Faster Than My Shadowby Chad Bishop
Vanderbilt's Ejike Obinna following his basketball dreams
NASHVILLE, Tenn. — This is a story of loss. This is also a story of hope and attitude and outlook.
This is about Ejike Obinna’s past. And his future. And his present.
“I’m getting the most out of the opportunity that God has given me,” Obinna said. “If you’re a kid, 10, 12, 13, 15, you lost your parents or whatever struggle you might be going through, let it build you. Don’t use that as an excuse to go the wrong way or do the wrong thing because you don’t have those people in your life or you lost a loved one. Just keep doing positive stuff and be an example.
“I’m an example.”
A CHILD IN ENUGU
Memories of a Nigerian youth are positive for Obinna.
In the city of Enugu, the capital of the Enugu State in south-central Nigeria, Obinna and his parents and siblings led a relatively normal life.
Obinna’s father, Ejike Simon Ubanagu, arose at 4 a.m. each morning to go to work as a truck driver transporting petroleum and other types of oil, among other things. Obinna and his two brothers and three sisters would wake up around 6 a.m. to eat breakfast then head to school.
When they returned home Obinna’s mother, who also ran a local business, doled out the family chores and she and her husband made sure everyone’s homework was completed.
“We were a low-class Nigerian family and just living life by the day,” Obinna said. “(My father was) just kind of making those sacrifices to see that his family has three meals a day.
“That’s something that’s pushing me every day in life. I just wake up every day and sometimes you don’t want to work – sometimes you just don’t want to do it. But you just got to dig in. I saw my dad do it.”
Obinna admits he didn’t realize the lessons he was learning at the time, but they stand out today.
He laughed at an afternoon when his father returned home unexpectedly and one of Obinna’s older brothers was watching television instead of studying. When he quickly tried to shut the TV off and hide the remote control, Obinna’s father calmly walked over, clicked the television back on, handed his son the remote and said, “Here’s your pencil. And that’s your book. Continue reading your book.”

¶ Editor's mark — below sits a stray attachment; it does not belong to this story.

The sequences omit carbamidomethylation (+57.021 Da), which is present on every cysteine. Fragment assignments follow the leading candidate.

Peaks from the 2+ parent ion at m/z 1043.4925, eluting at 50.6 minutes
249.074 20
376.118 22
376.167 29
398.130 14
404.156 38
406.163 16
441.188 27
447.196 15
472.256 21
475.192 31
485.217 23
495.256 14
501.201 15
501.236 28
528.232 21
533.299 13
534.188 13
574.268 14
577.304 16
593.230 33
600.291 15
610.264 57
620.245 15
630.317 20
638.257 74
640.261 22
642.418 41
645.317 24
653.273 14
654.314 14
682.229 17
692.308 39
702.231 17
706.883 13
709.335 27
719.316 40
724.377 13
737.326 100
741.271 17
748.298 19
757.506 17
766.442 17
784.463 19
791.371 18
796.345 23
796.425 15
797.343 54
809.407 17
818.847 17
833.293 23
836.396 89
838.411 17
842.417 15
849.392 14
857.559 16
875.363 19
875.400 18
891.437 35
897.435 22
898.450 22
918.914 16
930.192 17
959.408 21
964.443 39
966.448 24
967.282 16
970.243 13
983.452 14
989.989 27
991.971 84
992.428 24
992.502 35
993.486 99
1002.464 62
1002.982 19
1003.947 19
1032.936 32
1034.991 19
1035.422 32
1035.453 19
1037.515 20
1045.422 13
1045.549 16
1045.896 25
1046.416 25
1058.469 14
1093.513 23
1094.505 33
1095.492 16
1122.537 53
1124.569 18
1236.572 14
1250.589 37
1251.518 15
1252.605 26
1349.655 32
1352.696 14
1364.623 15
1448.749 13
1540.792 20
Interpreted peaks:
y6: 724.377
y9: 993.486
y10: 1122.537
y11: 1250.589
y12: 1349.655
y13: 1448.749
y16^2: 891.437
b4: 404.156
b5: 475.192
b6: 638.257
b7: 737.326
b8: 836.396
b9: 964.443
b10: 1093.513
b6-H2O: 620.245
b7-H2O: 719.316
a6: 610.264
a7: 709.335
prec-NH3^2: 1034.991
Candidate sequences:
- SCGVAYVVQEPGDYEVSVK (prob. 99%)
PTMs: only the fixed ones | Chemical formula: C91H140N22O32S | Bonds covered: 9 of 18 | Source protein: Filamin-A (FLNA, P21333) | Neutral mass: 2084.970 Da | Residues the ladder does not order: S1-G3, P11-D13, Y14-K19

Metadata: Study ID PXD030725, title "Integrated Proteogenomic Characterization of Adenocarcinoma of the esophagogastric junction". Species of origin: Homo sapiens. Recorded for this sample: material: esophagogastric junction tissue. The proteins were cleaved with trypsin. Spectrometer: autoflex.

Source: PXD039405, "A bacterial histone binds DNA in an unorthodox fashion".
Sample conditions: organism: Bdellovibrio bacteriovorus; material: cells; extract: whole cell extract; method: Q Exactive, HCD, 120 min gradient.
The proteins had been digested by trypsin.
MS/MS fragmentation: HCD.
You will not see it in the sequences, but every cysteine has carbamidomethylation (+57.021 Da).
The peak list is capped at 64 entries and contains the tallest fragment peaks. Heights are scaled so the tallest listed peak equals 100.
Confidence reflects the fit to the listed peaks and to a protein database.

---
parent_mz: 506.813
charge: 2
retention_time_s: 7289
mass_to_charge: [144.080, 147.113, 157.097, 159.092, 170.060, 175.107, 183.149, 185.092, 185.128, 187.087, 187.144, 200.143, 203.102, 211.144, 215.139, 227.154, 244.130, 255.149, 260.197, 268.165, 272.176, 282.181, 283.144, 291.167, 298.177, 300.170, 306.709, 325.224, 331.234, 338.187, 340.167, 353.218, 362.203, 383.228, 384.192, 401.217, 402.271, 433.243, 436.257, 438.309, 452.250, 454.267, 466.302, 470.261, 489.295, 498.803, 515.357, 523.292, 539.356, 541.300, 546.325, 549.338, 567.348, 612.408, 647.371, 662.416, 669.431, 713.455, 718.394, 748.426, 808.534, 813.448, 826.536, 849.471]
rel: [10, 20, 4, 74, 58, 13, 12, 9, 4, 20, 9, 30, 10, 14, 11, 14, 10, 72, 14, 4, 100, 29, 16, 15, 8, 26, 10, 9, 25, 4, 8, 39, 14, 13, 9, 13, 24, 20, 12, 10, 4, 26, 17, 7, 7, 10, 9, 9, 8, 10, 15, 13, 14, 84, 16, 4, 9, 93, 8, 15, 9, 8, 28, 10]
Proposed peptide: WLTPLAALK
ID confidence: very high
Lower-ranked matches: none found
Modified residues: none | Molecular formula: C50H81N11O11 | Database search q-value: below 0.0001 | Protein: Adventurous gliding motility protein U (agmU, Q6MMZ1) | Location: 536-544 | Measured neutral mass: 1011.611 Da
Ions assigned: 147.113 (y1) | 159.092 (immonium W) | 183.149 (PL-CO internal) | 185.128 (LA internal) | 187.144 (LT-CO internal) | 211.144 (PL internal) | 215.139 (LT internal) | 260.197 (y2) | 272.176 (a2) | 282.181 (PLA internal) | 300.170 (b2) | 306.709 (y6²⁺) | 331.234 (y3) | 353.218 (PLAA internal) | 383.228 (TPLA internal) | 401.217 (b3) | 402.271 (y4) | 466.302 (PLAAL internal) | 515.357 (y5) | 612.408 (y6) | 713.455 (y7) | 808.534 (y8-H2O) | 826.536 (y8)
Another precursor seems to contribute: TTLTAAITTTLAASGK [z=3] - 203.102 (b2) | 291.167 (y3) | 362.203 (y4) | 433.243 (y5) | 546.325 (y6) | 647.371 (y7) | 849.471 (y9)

Obinna watched interactions like that between his father and older brothers. He admits his dad was tougher on those two than on his youngest son. That toughness drove home the point that life itself was tough.
That’s a mindset Obinna carries to this day.
“He always pushed them to get out of bed, get something going, go to school and do something with your life. I didn’t really understand why he does that,” Obinna said. “He was pushing us just to get the best out of ourselves and telling us how life is going to be harder and how it’s going to get harder.
“I was obviously younger than they are so he didn’t push me as much, but I saw him do that and how he put his family first. I respected that a lot.”
Obinna played mostly soccer growing up. He said he knew of the sport of basketball, knew it existed, but not much else.
But the Nigerian youngster was tall. And even though he wasn’t into the idea of playing a game he knew little to nothing about, he decided to give it a try at the urging of local friends and coaches.
“It was hard. As a tall dude I didn’t want to bend down and bounce this ball and continue to get good at bouncing the ball,” Obinna said. “But I enjoyed the time with my coach, I liked working with him, I liked what he was doing. There was something special about him that kind of grew me closer to basketball. I continued going to classes and stuff and I just continued to fall in love with the game. I didn’t play very much back home before I came here. I only played for a couple of months because everything happened so quickly.
“I just went from not knowing what I’m doing to, ‘Oh, I’m all-in with basketball now.’ ”
Before Obinna knew what was what, he was being invited to a basketball camp in Benue State – and Obinna had never ventured outside of his home state. He had to beg and plead with his mother to travel such a great distance.
Obinna was thrown into the mix with 1,000 other kids. The eldest slept on beds and the youngsters slept on the floor of hotel rooms stuffed with 10 to 15 hopeful basketball players.
Obinna and a friend would wake every day of the camp at 4 or 5 a.m. and eat breakfast and head out to learn as much about the sport as possible.
“I didn’t really know what I was doing, but I knew at least I’m chasing a dream, right?” Obinna said. “I just wanted to do something with my life.”
The top 50 players in the camp at Benue were awarded a trip Abuja, the capital of Nigeria, roughly 300 miles from Obinna’s home.
“It wasn’t (because of) my basketball skill. I was just running around like a headless chicken,” Obinna said. “But I was one of the top 50 guys they thought could actually end up making something out of this game.”
At 13 going on 14, Obinna was turning heads for his potential.
A youth coach from California contacted Obinna after seeing him play and connected him with Antwaan Randel-El, the former National Football League star who was then coaching at Virginia Academy in Ashburn, Virginia.